The Anatomy of a Great Vision

How to Develop a Vision That Motivates Your Team

“If nobody knows what the vision and direction and goals are, then employees have nothing to serve but themselves.” -Ken Blanchard, Author of The One Minute Manager

Every great brand story starts with a Mission Statement. Take Tom’s Shoes, Red Bull, or Blooom as an example.

But articulating your “Why” is just one step of building a great company. While your mission may be inspiring for customers, your team needs more direction. They need a vision.

In the book, Built to Last: Successful Habits of Visionary Companies, Jim Collins argues that a strong vision is critical to long term success. It tells your team where the company is going and what the priorities are, even when strategies change.

A vision tells your team where the company is going and what the priorities are, even when strategies change.

Creating a vision statement can be tough though. How does it differ from a mission statement? What’s the difference between a vision and a strategy?

I’ve summarized some of Collin’s ideas about creating a strong vision statement. Below is a blueprint for how you can create or improve your company’s vision. For a deeper analysis, I highly suggest reading Built to Last or Collin’s HBR article on the subject.

The Vision Formula

In Build to Last, Collins uses examples of vision statements from some of the world’s great companies (Disney, Sony, Merck). He breaks down Vision into a simple formula:

Vision = Core Ideology + Envisioned Future

Core Ideology

Core Ideology is made of up two parts: Core Values and Core Purpose.

Core Values are those guiding principles that will never change about your company. They should be cultivated for their own sake. For Walt Disney, imagination and wholesomeness were values his company pursued no matter what.

Core Purpose, according to Collins, is “a company’s most fundamental reason for being”. Disney’s purpose was to create happiness. The company’s strategy began with cartoons, but today we see dozens of ways the company still acts on its purpose. From theme parks to Star Wars, they are in the happiness business.

Collins says this about Core Ideology:

You do not create or set core ideology. You discover core ideology. You do not deduce it by looking at the external environment. You understand it by looking inside.

Along with providing inspiration, your core ideology can help your team make better decisions. A Disney employee only needs to ask, “Does this make people happy?” to make the right decision most of the time.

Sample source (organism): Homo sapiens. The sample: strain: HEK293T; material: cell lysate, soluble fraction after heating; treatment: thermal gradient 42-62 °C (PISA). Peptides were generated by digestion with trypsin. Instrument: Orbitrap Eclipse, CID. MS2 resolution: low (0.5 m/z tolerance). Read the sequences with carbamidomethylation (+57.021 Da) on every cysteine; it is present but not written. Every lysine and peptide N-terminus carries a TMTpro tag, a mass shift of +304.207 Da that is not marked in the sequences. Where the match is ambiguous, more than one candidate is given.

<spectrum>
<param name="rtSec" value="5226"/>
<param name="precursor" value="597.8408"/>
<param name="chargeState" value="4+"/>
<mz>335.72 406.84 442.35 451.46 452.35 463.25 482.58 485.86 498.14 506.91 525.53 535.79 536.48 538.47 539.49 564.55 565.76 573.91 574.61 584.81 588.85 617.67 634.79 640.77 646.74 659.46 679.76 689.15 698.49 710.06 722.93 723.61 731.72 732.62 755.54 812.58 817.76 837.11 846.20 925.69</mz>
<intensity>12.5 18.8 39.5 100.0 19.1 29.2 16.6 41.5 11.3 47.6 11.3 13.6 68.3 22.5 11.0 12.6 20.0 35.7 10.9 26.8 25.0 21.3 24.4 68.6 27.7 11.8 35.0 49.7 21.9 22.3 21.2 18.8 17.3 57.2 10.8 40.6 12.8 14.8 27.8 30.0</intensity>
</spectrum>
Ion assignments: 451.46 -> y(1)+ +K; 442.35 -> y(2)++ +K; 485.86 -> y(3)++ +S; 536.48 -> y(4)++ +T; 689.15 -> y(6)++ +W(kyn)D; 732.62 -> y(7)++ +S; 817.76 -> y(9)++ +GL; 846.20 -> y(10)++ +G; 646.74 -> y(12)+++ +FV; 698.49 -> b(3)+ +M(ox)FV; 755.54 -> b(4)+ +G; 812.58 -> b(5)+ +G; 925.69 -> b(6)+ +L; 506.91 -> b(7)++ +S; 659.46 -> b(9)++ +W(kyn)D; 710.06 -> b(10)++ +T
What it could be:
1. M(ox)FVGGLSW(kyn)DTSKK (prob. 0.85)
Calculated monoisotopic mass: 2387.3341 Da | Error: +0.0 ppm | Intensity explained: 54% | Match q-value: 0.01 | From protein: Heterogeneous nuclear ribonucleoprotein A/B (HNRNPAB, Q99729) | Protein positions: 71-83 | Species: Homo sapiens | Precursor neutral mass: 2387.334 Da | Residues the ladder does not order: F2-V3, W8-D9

Envisioned Future

Collins says an Envisioned Future is made up of a BHAG (Big Hairy Audacious Goal) and a Vivid Description.

A BHAG is a huge — but specific — goal that should take between 10 and 30 years to accomplish. Collins says, “A true BHAG is clear and compelling, serves as a unifying focal point of effort, and acts as a catalyst for team spirit.”

In the 1950’s, Sony BHAG was to “become the company most known for changing the worldwide poor-quality image of Japanese products.”

BHAG’s on their own can be ambiguous. That’s why Sony also included a vivid description along with their goal: “

“Fifty years from now, our brand name will be as well known as any in the world…and will signify innovation and quality… ‘Made in Japan’ will mean something fine, not something shoddy.”

A vivid description helps make the BHAG memorable. It’s a picture of what the world will look like when you reach your goal. It is literally the future envisioned.

It takes guts and a little hubris to dream this big. But giant goals gives your team a direction and helps them think long-term. Everything Sony did in the 20th Century was in service to their BHAG. We all see the results today.

Putting it All Together

In the end, you should have a 1-page Vision Statement that consists of the following:

Core Ideology

Core Values

3–5 inalienable principles

Core Purpose

Your reason for existence

Envisioned Future

BHAG

Clear, descriptive goal that will take 10–30 years to accomplish

Vivid Description

A picture of your envisioned future. What will the world look like when you succeed?

Making your Vision Sticky

Once your Vision Statement is complete, you need to make sure it sticks with your team.

Ken Blanchard shared a story on the Building a Storybrand Podcast about a lunch he had with Max De Pree, the legendary chairman of the design company Herman Miller.

Ken asked, “What’s your job as chairman of this great company?”
Max replied, “Ken, I have to be like a third grade teacher. I have to say the vision and values over and over and over again, until people get it right, right, right.”

You can’t just create your vision and let it sit its document. You need to communicate it constantly to your team.

Call to Action

Do you have a Vision, a core ideology, or a BHAG? If so, I’d love to hear it. I’m a huge nerd when it comes to this stuff. Let’s talk about giant goals!